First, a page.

Leave No Trace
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:Leave No Trace
Revision as of 07:12, July 16, 2008
- For the Leave No Trace awards,
see Leave No Trace Award (Cub Scouts) and Leave No Trace Award (Boy Scouts and Venturers).
Leave No Trace is a set of principles for participation in outdoor recreation that seeks to minimize the impact on the natural environment. Proponents of Leave No Trace believe that individual impacts caused by recreation can accumulate to degrade the land. Therefore, the Leave No Trace message encourages people who spend time in the out-of-doors to behave in such a way that they can minimize unavoidable impacts and prevent avoidable impacts. It is often summarized: "Take only photos, leave only foot prints."
The roots of Leave No Trace can be traced to the 1970s and 1980s. In those decades, the United States Forest Service, the Bureau of Land Management, and the National Park Service started to teach their non-motorized visitors how to have a minimal impact on the land. Also in the 70s, groups such as the Sierra Club were advocating minimum impact camping techniques. A pilot program in the 80s between the Boy Scouts of America and the High Uintas Wilderness tried to reach a wide audience. Finally, a national education program was developed in 1990 by the United States Forest Service in conjunction with the National Outdoor Leadership School (NOLS).
The Leave No Trace program is managed by the Leave No Trace Center for Outdoor Ethics, formerly Leave No Trace, Inc., which is a 501(c)(3) non-profit organization. The Leave No Trace Center for Outdoor Ethics is an international nonprofit organization dedicated to promoting and inspiring responsible outdoor recreation through education, research and partnerships. Leave No Trace tries to build awareness, appreciation, and respect for our wildlands.
Leave No Trace is an outdoor code of ethics. The principles of Leave No Trace are as follows:
- Plan ahead and prepare
- Travel and camp on durable surfaces
- Dispose of waste properly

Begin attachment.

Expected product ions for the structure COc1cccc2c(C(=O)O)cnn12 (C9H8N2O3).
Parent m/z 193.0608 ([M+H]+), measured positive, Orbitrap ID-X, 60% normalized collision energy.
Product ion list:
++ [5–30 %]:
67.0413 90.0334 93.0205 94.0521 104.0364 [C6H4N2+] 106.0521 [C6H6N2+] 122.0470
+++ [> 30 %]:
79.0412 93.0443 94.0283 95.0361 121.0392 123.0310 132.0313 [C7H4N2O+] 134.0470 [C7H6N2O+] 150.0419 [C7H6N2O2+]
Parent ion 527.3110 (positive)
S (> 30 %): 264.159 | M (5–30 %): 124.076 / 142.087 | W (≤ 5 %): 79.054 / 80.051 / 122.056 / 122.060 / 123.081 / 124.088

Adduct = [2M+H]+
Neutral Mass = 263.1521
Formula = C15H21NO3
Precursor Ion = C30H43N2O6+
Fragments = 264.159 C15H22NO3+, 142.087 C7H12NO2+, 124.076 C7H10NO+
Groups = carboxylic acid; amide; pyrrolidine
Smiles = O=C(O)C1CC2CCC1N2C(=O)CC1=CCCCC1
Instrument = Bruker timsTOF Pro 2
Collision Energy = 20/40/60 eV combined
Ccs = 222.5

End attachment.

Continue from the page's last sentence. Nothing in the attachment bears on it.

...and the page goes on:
- Leave what you find
- Minimize campfire impact
- Respect wildlife
- Be considerate of other visitors
Plan ahead and prepare
Some things you will want to plan and prepare for before you leave on a trip are as follows:
- Check the weather forecast
- Make sure you know the rules and regulations of the area
- Know the anticipated food consumption
- Make a meal plan
- Make a duty roster
- Identify your trip's goal
- Make sure you have brought the essential outdoor tools
- Know the ability level of your unit's members
Travel and camp on durable surfaces
Prepare corrcetly for different types of terrain.
- Rock, gravel
- Very durable
- Can tolerate repeated trampling
- The effect of trampling is temporary, making it a good surface
- Make sure you have dressed correctly
- Vegetation varies in sturdiness
- Select areas with sparse vegetation
- Desert puddles/mud holes
- Do not walk through these. Water is a precious resource in the desert.
Dispose of waste properly
- Do not bury trash!
- Strain dishwater and broadcast the strained water over a wide area at least 200 feet from the nearest water source.
Leave what you find
- Preserve the past! Give others the save opportunity you had to find things.
- Leave rocks, plants, and other natural objects as you find them.
- AVOID INTRODUCING NON-NATIVE SPECIES.
- Do not build structures, furniture, or dig trenches.
Minimize campfire impact
- Campfires can leave a lasting impact on the environment.
- Use a lightweight stove for cooking
- Use a candle lantern for light.
- Where fires are permitted, use established fire areas.
- Keep fires small, use only sticks that can be broken by hand.
- Burn all wood to ash, put out campfires completely, then scatter cooled ashes.
- BURN ONLY WOOD!!!
- Observe wildlife from a distance. Do not follow or approach them.
- Never feed animals! Feeding animals can alter their feeding behaviors, making them prone to loss of food and predators. Animals can become dependent on humans for food.
- Store rations and food securely.
- Control pets at all times. If possible, leave them at home.
- Avoid wildlife during sensitive times.
- Mating season
- Raising young
Be considerate of other visitors
- Respect other visitors and protect the quality of their experience.
- Be courteous. Yield to others on the trail.
- Step to the downhill side of the trail when encountering pack stock.
- Take breaks and camp away from trails and other visitors
- Let nature's sounds prevail. Avoid loud voices and noises.